A portion of the 80,000 matzot for use during Passover in Ethiopia. Photo: Struggle to Save Ethiopian Jewry (SSEJ)

Past Passover Seders in Ethiopia have provided attendees a rare opportunity to partake in the traditional feast, offering some their first ever taste of meat — a luxury they could not otherwise afford. But according to Feit, food price hikes of 50 percent to 100 percent have meant that this year’s feast will largely consist of potatoes and eggs.

“With the extreme price increases and the resulting hunger, the community will feel the intensity as they pray to celebrate the Seder next year with their families in Jerusalem,” Feit said.

The Seder comes on the heels of an airlift of medical supplies for the beleaguered community, facilitated by SSEJ. Ten pallets of aid were delivered to a medical clinic established by the group a year ago in Gondar, serving 3,300 children and 700 elderly. The aid was dedicated in memory of former US Sen. Joe Lieberman, who served as SSEJ’s honorary chairman and who passed away during the weeks-long airlift operation.

SSEJ, which is based in the US  and entirely volunteer-run, is the only provider of humanitarian aid to Jews in Ethiopia. The group aims to mitigate some of the hunger ravaging the community by providing more than 2.5 million meals per year, prioritizing very young children, pregnant and nursing women, and students at a local yeshiva, who Feit said were often “so hungry they would faint in class.”

SSEJ and its leaders have assisted around 60,000 Ethiopians immigrate to Israel, more than the total number brought to the Jewish state during its storied military operations in 1984 and 1991.

Jewish men in Ethiopia need the dough that will be baked into matzot. Photo: Struggle to Save Ethiopian Jewry (SSEJ)

According to Feit, some 13,000 Jews still remain in Ethiopia. Recent years have seen several hundred Ethiopian Jews immigrate to Israel at a time, especially during periods of violent civil strife, but even that trickle has dried up following the brutal Oct. 7 attack by Hamas on southern Israel.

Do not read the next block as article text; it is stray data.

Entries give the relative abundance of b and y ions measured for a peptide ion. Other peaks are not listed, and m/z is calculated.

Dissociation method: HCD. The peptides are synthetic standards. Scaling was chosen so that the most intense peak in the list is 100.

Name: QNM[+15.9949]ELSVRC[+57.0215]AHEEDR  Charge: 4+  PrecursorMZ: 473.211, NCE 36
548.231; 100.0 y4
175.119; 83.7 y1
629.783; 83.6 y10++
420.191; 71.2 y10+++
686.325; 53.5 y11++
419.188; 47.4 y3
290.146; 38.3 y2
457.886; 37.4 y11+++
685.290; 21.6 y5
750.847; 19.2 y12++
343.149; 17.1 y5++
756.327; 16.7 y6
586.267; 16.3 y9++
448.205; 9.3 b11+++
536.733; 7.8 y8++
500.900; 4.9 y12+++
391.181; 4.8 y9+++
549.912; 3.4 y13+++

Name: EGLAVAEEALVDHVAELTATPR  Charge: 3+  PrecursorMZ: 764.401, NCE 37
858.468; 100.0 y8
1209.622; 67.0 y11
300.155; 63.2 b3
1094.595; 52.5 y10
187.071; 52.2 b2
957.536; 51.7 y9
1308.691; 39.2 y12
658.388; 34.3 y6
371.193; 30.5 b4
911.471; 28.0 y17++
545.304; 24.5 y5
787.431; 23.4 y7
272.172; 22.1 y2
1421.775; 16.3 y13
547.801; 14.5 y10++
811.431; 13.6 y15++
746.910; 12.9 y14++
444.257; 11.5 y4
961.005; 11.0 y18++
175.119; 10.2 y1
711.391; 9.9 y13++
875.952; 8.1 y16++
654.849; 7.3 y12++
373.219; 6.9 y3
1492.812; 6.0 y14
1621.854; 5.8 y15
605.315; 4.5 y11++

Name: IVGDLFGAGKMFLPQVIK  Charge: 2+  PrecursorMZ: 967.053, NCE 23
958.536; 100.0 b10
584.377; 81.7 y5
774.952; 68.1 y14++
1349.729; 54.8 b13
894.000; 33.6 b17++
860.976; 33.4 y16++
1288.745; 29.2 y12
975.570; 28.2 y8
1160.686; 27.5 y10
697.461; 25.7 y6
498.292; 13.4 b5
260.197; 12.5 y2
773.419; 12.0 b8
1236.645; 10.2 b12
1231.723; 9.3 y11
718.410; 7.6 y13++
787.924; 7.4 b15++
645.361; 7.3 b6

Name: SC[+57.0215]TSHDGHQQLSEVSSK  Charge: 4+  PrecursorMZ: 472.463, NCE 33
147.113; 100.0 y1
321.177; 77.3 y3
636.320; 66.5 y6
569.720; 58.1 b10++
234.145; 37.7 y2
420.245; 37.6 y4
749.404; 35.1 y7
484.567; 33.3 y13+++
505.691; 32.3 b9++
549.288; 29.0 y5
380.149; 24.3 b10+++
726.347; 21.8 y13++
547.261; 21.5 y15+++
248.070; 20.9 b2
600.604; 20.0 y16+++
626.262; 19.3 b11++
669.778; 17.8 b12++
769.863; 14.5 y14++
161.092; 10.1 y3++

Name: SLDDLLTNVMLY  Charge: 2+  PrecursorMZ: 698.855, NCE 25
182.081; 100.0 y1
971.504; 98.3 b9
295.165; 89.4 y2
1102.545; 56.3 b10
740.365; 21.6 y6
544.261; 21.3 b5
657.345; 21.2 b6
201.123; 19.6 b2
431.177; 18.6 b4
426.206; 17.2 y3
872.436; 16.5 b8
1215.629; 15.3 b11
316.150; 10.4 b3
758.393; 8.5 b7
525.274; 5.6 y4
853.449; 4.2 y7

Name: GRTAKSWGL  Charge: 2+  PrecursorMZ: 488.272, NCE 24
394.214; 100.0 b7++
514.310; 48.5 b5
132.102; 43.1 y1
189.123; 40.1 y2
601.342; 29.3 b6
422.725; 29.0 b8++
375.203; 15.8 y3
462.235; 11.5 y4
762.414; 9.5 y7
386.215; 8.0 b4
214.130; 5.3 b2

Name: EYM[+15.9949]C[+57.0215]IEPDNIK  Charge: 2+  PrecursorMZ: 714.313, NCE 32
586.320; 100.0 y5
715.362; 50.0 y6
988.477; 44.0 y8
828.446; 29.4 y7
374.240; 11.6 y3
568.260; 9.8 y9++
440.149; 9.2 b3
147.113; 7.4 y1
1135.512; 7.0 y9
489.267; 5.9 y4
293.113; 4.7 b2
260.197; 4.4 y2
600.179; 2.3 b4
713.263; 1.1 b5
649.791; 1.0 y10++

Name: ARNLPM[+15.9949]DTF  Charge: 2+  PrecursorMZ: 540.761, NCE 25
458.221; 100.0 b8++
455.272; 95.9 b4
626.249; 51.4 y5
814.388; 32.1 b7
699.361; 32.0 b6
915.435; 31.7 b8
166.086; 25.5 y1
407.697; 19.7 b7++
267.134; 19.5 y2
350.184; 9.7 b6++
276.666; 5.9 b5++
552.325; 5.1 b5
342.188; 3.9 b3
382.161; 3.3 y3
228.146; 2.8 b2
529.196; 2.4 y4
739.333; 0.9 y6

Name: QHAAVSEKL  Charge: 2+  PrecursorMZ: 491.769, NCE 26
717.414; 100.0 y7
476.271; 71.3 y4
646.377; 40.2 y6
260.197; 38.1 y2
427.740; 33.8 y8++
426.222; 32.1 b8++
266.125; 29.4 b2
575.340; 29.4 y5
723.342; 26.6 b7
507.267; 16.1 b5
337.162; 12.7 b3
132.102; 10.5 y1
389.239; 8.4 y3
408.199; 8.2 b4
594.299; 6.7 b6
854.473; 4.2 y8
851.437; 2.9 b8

“The average person in Gondar and Addis Ababa has been waiting to make aliyah for 20 years,” Feit said, using the Hebrew term for immigration. “They left their villages with the thought that Israel was going to bring them in. And they’ve been left since as internally displaced refugees.”

Feit said the decades-long wait is especially painful for those with first-degree relatives in Israel, and is further compounded for those with relatives serving in the Israeli military.

“Jews in Ethiopia are extremely concerned about their [family members’] welfare as the IDF [Israel Defense Fores] battles Hamas terrorists” in Gaza, he explained. “They are especially concerned given the vastly disproportionate number of Ethiopian Jewish soldiers killed in Israel during the current conflict.” Jews in Ethiopia, he averred, comprise “one of the most Zionist communities in the world.”

Since Oct. 7, there has been no indication as to how many Ethiopian Jews will be brought to Israel and when. Those with relatives in Israel were struck with another blow when Israel’s economy took a hit following the Hamas onslaught, and many of those who rely on remittance from their loved ones in Israel stopped receiving money.

“This has left the Jews in Ethiopia in a dire situation, with food and medical care hard to come by. Living in squalor, without access to clean water, electricity, or even bathrooms, the malnourished Jews in Ethiopia suffer untold horrors,” Feit said.

Despite the grim depiction, Feit struck a more positive note about the upcoming holiday.

Ethiopian Jews eating matzot in synagogue last year. Photo: Struggle to Save Ethiopian Jewry (SSEJ)

“Given that most of the year they’re feeling despair at their lack of redemption, at least Passover is a time to celebrate the possibility of redemption and reunification,” he said. “Being able to celebrate with thousands of their friends and family members in a joyous celebration of Passover is a welcome relief.”

The post Amid Dimming Hopes That This Year Will Be in Jerusalem, Jews in Ethiopia Prepare for World’s Largest Seder first appeared on Algemeiner.com.